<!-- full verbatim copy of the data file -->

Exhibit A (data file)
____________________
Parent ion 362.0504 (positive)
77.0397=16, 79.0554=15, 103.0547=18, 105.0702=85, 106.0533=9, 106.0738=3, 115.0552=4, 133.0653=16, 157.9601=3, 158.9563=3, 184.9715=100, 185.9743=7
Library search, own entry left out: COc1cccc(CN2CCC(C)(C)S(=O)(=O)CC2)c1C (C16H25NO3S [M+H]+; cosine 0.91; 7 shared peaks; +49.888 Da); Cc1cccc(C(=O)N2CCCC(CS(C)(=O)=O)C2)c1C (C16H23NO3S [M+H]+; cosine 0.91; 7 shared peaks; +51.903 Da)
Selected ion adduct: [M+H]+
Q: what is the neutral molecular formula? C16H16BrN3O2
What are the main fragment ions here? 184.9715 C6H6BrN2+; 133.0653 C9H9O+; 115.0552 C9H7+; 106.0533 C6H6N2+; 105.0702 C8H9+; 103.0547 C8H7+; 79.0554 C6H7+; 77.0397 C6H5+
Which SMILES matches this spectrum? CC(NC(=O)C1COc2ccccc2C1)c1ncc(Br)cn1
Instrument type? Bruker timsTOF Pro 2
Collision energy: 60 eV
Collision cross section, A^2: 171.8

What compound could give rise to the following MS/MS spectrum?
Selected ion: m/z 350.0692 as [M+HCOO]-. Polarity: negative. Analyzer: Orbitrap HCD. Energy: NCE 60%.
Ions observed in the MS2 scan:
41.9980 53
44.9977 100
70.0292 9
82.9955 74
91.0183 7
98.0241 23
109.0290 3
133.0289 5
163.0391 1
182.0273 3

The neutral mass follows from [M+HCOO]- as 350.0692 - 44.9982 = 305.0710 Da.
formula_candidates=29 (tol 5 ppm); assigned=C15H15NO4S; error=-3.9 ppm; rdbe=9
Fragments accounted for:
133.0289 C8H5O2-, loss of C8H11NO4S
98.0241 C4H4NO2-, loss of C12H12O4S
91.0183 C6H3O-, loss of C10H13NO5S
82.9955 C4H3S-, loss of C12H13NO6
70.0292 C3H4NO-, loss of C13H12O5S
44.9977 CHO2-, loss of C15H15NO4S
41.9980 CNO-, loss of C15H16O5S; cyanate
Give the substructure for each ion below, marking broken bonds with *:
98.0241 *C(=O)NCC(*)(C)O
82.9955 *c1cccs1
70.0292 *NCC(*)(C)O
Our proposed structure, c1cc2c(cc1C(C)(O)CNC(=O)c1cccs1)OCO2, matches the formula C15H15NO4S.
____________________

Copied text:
Parent ion 362.0504 (positive)
77.0397=16, 79.0554=15, 103.0547=18, 105.0702=85, 106.0533=9, 106.0738=3, 115.0552=4, 133.0653=16, 157.9601=3, 158.9563=3, 184.9715=100, 185.9743=7
Library search, own entry left out: COc1cccc(CN2CCC(C)(C)S(=O)(=O)CC2)c1C (C16H25NO3S [M+H]+; cosine 0.91; 7 shared peaks; +49.888 Da); Cc1cccc(C(=O)N2CCCC(CS(C)(=O)=O)C2)c1C (C16H23NO3S [M+H]+; cosine 0.91; 7 shared peaks; +51.903 Da)
Selected ion adduct: [M+H]+
Q: what is the neutral molecular formula? C16H16BrN3O2
What are the main fragment ions here? 184.9715 C6H6BrN2+; 133.0653 C9H9O+; 115.0552 C9H7+; 106.0533 C6H6N2+; 105.0702 C8H9+; 103.0547 C8H7+; 79.0554 C6H7+; 77.0397 C6H5+
Which SMILES matches this spectrum? CC(NC(=O)C1COc2ccccc2C1)c1ncc(Br)cn1
Instrument type? Bruker timsTOF Pro 2
Collision energy: 60 eV
Collision cross section, A^2: 171.8

What compound could give rise to the following MS/MS spectrum?
Selected ion: m/z 350.0692 as [M+HCOO]-. Polarity: negative. Analyzer: Orbitrap HCD. Energy: NCE 60%.
Ions observed in the MS2 scan:
41.9980 53
44.9977 100
70.0292 9
82.9955 74
91.0183 7
98.0241 23
109.0290 3
133.0289 5
163.0391 1
182.0273 3

The neutral mass follows from [M+HCOO]- as 350.0692 - 44.9982 = 305.0710 Da.
formula_candidates=29 (tol 5 ppm); assigned=C15H15NO4S; error=-3.9 ppm; rdbe=9
Fragments accounted for:
133.0289 C8H5O2-, loss of C8H11NO4S
98.0241 C4H4NO2-, loss of C12H12O4S
91.0183 C6H3O-, loss of C10H13NO5S
82.9955 C4H3S-, loss of C12H13NO6
70.0292 C3H4NO-, loss of C13H12O5S
44.9977 CHO2-, loss of C15H15NO4S
41.9980 CNO-, loss of C15H16O5S; cyanate
Give the substructure for each ion below, marking broken bonds with *:
98.0241 *C(=O)NCC(*)(C)O
82.9955 *c1cccs1
70.0292 *NCC(*)(C)O
Our proposed structure, c1cc2c(cc1C(C)(O)CNC(=O)c1cccs1)OCO2, matches the formula C15H15NO4S.